In the dockyards of Rochefort, an extraordinary project took place: to recreate an 18th Century ship which sailed from France to America and helped America to win the War of Independence. A mission to honour the memory of a young French nobleman with a passion for America. A story of two countries whose ties were forged when America was born and whose legacy lives on…
Many Americans will be aware of the General Lafayette (1757-1834); his name is taught in history lessons alongside that of the Founding Fathers of America. Many streets and schools are named after him in America. A Frenchman who played a pivotal part in the American Revolution and whose story is one of extraordinary valour and stubbornness. His actions mean that France is in fact, the USA’s oldest ally.
Born Marie Joseph Paul Yves Roche Gilbert du Mortier, Marquis de Lafayette, in 1757, he was orphaned at an early age, married at 16, wealthy and an idealist. Whilst still a teenager, the Marquis resolved to support the American fight for Independence and joined up as an unpaid volunteer serving under General George Washington. Realising more aid would be needed to help the Americans win their cause he returned to France with a remarkable personal mission. He would negotiate backing from the French King Louis XVI. He succeeded. However the debt that this caused in France contributed to the fiscal crisis which lit the fires of the French Revolution.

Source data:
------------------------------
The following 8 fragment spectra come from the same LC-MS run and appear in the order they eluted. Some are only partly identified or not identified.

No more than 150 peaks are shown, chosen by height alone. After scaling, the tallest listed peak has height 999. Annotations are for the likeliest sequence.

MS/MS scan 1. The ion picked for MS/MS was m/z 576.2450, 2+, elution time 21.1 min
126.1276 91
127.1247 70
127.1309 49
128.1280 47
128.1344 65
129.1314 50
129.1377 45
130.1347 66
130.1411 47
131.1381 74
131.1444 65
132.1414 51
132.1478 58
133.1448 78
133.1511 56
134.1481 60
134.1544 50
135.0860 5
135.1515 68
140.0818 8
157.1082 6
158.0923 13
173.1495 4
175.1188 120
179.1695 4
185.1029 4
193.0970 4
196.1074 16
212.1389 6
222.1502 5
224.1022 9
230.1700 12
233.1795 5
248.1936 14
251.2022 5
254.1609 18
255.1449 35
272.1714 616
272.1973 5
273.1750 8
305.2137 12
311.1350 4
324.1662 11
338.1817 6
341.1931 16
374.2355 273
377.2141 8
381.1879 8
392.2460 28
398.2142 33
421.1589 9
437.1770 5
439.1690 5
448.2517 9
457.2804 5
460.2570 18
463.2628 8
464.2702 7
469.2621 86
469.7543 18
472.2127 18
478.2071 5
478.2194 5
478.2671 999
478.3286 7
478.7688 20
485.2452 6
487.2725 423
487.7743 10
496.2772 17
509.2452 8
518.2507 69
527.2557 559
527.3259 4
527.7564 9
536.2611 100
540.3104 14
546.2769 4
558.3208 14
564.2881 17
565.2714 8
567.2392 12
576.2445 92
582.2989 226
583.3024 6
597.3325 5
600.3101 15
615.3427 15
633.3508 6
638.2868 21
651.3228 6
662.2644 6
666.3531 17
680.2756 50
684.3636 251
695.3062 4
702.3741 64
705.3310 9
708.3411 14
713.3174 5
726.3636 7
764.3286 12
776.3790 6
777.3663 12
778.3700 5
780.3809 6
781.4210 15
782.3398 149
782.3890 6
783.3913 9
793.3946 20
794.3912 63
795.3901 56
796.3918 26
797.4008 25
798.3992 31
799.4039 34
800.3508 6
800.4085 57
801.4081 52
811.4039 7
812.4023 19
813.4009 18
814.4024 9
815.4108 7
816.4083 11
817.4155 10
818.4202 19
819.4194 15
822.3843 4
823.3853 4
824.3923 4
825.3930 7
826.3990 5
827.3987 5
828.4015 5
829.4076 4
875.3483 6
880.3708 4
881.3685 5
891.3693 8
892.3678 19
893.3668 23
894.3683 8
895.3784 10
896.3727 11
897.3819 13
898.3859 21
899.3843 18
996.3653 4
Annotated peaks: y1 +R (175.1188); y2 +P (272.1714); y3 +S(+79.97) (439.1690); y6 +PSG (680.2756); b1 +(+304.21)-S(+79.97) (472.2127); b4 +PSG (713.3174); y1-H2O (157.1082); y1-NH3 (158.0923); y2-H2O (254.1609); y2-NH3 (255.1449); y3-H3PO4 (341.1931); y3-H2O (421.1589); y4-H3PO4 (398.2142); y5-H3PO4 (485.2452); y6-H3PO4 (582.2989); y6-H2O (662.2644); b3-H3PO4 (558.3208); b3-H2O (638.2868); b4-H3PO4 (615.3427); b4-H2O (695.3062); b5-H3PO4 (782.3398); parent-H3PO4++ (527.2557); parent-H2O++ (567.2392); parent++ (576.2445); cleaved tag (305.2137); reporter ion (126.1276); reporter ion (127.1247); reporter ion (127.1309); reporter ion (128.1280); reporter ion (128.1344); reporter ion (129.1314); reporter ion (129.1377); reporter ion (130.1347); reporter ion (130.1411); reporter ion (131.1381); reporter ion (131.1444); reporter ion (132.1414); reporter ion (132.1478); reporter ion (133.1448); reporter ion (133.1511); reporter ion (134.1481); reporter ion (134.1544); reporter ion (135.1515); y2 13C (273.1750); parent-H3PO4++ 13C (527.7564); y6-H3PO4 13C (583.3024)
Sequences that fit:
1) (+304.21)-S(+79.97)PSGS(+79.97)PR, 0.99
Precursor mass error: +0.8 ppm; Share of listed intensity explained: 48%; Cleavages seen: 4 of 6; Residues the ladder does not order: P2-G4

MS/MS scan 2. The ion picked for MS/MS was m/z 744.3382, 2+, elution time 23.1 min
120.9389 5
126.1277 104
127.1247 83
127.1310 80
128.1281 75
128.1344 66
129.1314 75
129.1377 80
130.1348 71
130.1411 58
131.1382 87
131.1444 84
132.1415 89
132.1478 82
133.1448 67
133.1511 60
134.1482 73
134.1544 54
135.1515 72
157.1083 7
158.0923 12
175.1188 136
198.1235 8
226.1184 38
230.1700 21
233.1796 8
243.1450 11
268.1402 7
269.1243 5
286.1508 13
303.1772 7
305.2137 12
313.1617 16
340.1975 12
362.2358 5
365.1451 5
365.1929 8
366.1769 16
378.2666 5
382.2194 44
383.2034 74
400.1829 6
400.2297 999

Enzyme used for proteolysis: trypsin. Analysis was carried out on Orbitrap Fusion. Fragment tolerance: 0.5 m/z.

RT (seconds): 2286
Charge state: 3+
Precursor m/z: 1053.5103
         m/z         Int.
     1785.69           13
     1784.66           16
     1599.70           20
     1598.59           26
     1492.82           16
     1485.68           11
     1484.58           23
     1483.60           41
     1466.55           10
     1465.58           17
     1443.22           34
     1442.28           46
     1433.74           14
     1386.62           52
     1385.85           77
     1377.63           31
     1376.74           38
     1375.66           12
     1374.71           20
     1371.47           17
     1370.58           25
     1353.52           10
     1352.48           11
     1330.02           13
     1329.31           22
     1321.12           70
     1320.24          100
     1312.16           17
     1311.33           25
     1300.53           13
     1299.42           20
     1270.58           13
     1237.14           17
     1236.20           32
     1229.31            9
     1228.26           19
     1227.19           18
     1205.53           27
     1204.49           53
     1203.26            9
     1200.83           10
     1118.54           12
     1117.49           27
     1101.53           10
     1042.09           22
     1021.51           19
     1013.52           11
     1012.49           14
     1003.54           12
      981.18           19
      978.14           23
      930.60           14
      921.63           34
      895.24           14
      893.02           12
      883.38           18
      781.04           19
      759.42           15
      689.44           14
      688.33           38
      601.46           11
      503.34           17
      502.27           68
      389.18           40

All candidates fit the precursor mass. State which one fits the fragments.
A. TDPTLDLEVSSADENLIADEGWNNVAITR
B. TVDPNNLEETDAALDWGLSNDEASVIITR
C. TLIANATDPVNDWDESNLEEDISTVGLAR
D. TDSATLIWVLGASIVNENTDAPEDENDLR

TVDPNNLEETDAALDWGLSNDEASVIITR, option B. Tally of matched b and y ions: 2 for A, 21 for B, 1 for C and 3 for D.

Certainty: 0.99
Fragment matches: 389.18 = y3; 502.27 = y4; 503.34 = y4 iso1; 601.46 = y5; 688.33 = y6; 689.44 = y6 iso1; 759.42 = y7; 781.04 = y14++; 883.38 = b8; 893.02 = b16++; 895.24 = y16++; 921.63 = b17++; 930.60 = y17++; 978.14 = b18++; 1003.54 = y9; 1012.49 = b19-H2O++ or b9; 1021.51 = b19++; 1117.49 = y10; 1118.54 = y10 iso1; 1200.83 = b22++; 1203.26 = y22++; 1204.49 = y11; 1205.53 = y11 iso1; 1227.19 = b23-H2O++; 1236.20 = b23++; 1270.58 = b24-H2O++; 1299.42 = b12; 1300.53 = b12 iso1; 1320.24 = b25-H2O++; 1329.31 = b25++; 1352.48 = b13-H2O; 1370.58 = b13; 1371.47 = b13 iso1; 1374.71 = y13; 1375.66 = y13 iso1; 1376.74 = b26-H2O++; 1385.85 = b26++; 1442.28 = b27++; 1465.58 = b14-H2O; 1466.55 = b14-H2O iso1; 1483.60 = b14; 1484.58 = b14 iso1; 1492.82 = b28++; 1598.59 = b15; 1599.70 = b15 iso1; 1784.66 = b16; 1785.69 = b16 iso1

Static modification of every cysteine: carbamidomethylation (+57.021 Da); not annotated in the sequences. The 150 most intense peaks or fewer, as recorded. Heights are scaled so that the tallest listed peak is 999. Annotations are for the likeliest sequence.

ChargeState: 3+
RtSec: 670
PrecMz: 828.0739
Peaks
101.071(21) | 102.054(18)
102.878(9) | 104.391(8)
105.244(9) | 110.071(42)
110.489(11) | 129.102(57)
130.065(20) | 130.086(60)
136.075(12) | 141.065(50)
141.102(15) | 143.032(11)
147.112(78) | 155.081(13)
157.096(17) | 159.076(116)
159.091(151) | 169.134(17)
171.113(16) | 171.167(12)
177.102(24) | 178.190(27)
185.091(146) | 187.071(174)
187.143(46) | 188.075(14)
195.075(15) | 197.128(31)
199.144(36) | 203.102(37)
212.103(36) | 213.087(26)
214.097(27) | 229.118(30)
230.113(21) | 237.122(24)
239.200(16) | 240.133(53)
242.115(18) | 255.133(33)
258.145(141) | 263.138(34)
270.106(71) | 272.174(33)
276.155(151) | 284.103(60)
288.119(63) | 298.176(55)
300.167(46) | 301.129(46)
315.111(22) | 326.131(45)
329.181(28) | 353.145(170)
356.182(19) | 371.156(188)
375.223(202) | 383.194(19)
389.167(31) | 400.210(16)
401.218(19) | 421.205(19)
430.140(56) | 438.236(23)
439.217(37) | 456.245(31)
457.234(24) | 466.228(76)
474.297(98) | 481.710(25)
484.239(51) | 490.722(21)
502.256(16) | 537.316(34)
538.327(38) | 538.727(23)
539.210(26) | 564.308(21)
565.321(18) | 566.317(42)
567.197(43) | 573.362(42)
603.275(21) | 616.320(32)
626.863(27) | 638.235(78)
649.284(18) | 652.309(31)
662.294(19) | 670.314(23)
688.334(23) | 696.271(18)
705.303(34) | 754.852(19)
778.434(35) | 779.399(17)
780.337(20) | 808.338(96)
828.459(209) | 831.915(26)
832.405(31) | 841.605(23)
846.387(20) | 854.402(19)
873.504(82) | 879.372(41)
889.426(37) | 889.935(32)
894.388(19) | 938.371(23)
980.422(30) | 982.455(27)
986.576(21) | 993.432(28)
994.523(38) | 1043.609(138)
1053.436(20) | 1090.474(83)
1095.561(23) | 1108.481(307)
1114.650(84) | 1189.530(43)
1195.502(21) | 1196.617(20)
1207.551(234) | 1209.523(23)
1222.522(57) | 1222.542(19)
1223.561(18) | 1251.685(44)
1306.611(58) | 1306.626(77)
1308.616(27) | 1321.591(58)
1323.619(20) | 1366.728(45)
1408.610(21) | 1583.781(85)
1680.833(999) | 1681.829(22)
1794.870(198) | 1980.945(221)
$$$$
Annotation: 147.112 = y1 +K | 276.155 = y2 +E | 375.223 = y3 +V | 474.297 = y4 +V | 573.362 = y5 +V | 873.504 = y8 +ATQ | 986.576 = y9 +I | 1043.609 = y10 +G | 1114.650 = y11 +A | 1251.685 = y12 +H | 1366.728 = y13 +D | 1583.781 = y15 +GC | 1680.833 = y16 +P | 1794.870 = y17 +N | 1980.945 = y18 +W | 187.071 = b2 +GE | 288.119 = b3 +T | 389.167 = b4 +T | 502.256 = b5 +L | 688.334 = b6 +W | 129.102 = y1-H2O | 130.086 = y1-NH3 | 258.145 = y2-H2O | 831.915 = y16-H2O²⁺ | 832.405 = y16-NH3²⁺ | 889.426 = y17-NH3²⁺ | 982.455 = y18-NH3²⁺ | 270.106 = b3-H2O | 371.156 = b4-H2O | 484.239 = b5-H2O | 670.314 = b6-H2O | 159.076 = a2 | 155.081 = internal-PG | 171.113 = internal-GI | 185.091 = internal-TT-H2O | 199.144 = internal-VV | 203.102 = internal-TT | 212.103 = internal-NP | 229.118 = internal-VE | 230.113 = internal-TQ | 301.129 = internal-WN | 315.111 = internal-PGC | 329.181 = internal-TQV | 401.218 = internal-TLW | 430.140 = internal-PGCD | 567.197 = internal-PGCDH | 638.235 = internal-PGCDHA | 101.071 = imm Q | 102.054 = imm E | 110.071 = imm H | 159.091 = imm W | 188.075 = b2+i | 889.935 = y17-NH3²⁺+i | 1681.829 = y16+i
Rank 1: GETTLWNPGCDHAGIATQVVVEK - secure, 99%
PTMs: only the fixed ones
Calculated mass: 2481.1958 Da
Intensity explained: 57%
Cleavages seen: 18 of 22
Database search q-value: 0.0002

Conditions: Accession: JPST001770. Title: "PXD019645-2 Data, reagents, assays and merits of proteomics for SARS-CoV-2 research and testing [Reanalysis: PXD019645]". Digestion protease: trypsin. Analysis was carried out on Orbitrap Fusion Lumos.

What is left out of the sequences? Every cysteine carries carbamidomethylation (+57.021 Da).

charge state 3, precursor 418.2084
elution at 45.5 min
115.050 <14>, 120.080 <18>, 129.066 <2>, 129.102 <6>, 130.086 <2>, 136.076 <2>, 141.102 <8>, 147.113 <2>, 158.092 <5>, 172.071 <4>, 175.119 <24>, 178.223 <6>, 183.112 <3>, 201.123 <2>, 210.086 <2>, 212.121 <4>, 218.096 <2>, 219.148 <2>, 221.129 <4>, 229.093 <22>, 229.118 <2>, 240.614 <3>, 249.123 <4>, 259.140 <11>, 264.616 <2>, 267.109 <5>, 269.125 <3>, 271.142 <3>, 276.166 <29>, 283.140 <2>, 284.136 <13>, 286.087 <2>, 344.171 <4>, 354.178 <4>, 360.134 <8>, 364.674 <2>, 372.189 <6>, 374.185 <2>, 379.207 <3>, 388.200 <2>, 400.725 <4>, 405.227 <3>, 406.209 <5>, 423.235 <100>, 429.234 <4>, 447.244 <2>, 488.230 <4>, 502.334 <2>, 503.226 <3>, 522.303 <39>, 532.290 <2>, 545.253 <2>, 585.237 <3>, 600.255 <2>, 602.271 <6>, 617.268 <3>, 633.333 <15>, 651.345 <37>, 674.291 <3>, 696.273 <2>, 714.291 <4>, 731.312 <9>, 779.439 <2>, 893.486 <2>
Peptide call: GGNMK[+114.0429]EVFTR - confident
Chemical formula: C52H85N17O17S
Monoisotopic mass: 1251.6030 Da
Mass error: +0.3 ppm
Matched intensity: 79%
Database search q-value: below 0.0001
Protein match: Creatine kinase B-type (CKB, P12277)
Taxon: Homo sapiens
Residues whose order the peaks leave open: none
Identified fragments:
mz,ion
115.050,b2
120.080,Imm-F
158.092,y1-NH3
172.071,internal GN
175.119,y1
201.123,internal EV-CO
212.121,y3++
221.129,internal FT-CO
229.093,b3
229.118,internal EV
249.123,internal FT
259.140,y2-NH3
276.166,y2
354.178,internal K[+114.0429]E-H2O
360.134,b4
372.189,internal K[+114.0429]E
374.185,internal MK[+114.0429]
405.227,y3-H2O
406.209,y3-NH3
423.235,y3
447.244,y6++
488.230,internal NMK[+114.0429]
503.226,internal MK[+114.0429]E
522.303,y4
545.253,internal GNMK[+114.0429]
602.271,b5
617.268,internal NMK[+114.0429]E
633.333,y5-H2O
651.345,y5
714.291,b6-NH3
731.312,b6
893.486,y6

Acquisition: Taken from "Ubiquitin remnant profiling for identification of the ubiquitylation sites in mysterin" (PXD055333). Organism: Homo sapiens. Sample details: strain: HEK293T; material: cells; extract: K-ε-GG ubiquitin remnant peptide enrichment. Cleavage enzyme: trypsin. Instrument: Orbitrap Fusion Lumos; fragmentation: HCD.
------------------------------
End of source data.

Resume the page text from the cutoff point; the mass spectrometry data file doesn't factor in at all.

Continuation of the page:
Later Lafayette worked alongside Thomas Jefferson to establish trade agreements between the US and France. The home where he lived with his family – his son was called George Washington – in Paris, was the headquarters of Americans in Paris where luminaries like Benjamin Franklin met weekly.
L’Hermione French Ship
General Lafayette embarked on L’Hermione at Rochefort on 11 March 1780 and arrived in Boston on 28 April carrying the then-secret news that he had secured French aid for Washington. The frigate had been built at Rochefort by shipwright Henri Chevillard in 1778-1779. L’Hermione fought in several important battles and afterwards returned to France but was destroyed just a few years later.
21st Century replica of the original Hermione
In 1993, a group of American friends were discussing the history of Lafayette and L’Hermione and thought it would be a great idea to recreate the ship. The original idea was conceived in New York by French author Érik Orsenna and American Benedict Donnelly, whose father was a GI who landed on the beaches of Normandy during WWII. The building of a replica frigate was an hommage to the brave French general who supported America and to the history of the French Navy. It is also, says Dr Kissinger, recognition that “The United States and France have a long history of working together for shared principles. From French support when The Hermione tipped the balance against Britain in the Revolutionary War to long years fought together during World War I & II, there has always been a mutual and deep belief in liberty and freedom as our common cause.”